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Have you ever found yourself thinking that you don’t belong? Like you’ve only succeeded due to luck, and not because of your talent or qualifications, and you don’t actually deserve your job and accomplishments? These feelings can be termed as Impostor Syndrome. First identified in 1978 by psychologists Pauline Rose Clance and Suzanne Imes, Impostor Syndrome is an internal experience of believing that you are not as adept as others perceive you to be. Originally Impostor Syndrome was found mostly in competent, achieving women but the field research now shows that almost 70% of people experience these impostor feelings at some point in their lives. Impostor Syndrome affects all kinds of people from all parts of life: women, men, medical students, international students, women in STEM, marketing managers, actors, writers, managers and executives.
Not being able to own your success, even though people around you tell you’re capable still you can’t help but self doubt, constant comparison, attributing your success to external factors, fear that you won't live up to expectations and can’t achieve constant success are some of the symptoms of Impostor Syndrome. To some people Impostor Syndrome can act as a catalyst for motivation whereas to others it can take a form of serious anxiety. Impostor Syndrome leads you to believe that the presentation you just explained was only possible because of the multiple rehearsals you conducted last night, worrying about messing up a project even before taking it under your wing, rejecting self praise and persistent internalized fear of being exposed as a "fraud" just because you don’t know how to do a certain task. In the worst case scenario these internalized fears may even take the form of depression.
Further Impostor Syndrome can be classified in following terms:
- The Perfectionist: They are never satisfied and always feel that their work could be better. Rather than focusing on their strengths, they tend to fixate on their flaws, building piles of anxiety.
- The natural genius: They are used to being skillful naturally and when they encounter situations where they have to put in effort, their brain tells them that’s proof they’re an impostor.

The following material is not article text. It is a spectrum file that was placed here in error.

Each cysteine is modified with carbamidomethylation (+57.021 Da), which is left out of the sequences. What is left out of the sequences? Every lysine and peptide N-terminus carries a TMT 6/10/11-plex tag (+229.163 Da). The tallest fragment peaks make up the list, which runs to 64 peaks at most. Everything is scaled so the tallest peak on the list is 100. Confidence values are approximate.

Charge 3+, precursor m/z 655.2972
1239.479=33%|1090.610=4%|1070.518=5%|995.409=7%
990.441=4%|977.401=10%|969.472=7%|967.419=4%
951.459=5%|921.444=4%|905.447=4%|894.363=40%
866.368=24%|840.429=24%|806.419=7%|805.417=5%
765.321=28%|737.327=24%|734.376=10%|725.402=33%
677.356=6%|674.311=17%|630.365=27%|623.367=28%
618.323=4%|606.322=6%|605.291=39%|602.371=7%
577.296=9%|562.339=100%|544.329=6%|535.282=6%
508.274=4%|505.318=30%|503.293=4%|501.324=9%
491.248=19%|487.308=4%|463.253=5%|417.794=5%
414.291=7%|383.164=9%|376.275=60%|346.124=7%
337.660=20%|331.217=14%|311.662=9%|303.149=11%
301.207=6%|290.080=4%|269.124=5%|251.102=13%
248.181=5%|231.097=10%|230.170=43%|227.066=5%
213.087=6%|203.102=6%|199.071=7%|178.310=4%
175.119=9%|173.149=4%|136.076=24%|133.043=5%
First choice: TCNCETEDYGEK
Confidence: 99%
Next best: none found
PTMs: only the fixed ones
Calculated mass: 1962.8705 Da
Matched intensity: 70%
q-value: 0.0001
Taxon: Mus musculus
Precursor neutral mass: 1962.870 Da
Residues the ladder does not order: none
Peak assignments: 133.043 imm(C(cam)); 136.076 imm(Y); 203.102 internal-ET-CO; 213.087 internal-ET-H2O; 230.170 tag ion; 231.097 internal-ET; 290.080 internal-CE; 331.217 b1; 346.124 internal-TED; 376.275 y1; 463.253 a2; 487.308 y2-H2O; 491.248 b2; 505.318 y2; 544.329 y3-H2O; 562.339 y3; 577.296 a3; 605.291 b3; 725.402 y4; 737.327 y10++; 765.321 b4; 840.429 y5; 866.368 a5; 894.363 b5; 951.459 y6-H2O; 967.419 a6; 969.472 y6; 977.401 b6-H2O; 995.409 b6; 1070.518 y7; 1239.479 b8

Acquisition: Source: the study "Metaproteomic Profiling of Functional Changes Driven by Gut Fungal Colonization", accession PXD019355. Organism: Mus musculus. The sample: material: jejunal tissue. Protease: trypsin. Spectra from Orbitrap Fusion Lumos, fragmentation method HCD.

- The expert: They feel the need to know every piece of information before they start a project. They won’t apply for a job if they don’t meet all the criteria. They are hesitant to ask question because they’re afraid of looking stupid if they don’t already know the answer.
- Superhero: They tend to push themselves to work harder than those around them to prove that they’re not impostors.
- The soloist: These people tend to be very individualistic and prefer to work alone.They view asking for help as a sign of weakness or incompetence.
There hasn’t been a known cause for Impostor Syndrome but in some cases experts believe it has to do with personality traits like anxiety or neuroticism also industrialized discrimination be it on gender or race. While other factors can be some childhood memories such as parents not appreciating your work and making you feel that your grades were never good enough or always having to live in the shadow of your sibling. These factors may not seem such a big deal but to some it can leave a longing impact. To deal with Impostor Syndrome may not be easy but it’s not impossible. Self evaluation and knowing where to place the thoughts might be the first step in overcoming it. Sharing your thoughts with trusted friends or family members may also be of some help. Learning to value constructive criticism and acknowledging the fact that asking for help is not a sign of weakness. There will always be moments where you’ll doubt yourself and honestly that's okay but constantly telling yourself that you are no more than an Impostor desperately holding the veil is unhealthy. Let go of perfectionism, embrace your abilities and say yes to opportunities, after all life is all about learning, failing and standing up again. You are no less than the next person on the line.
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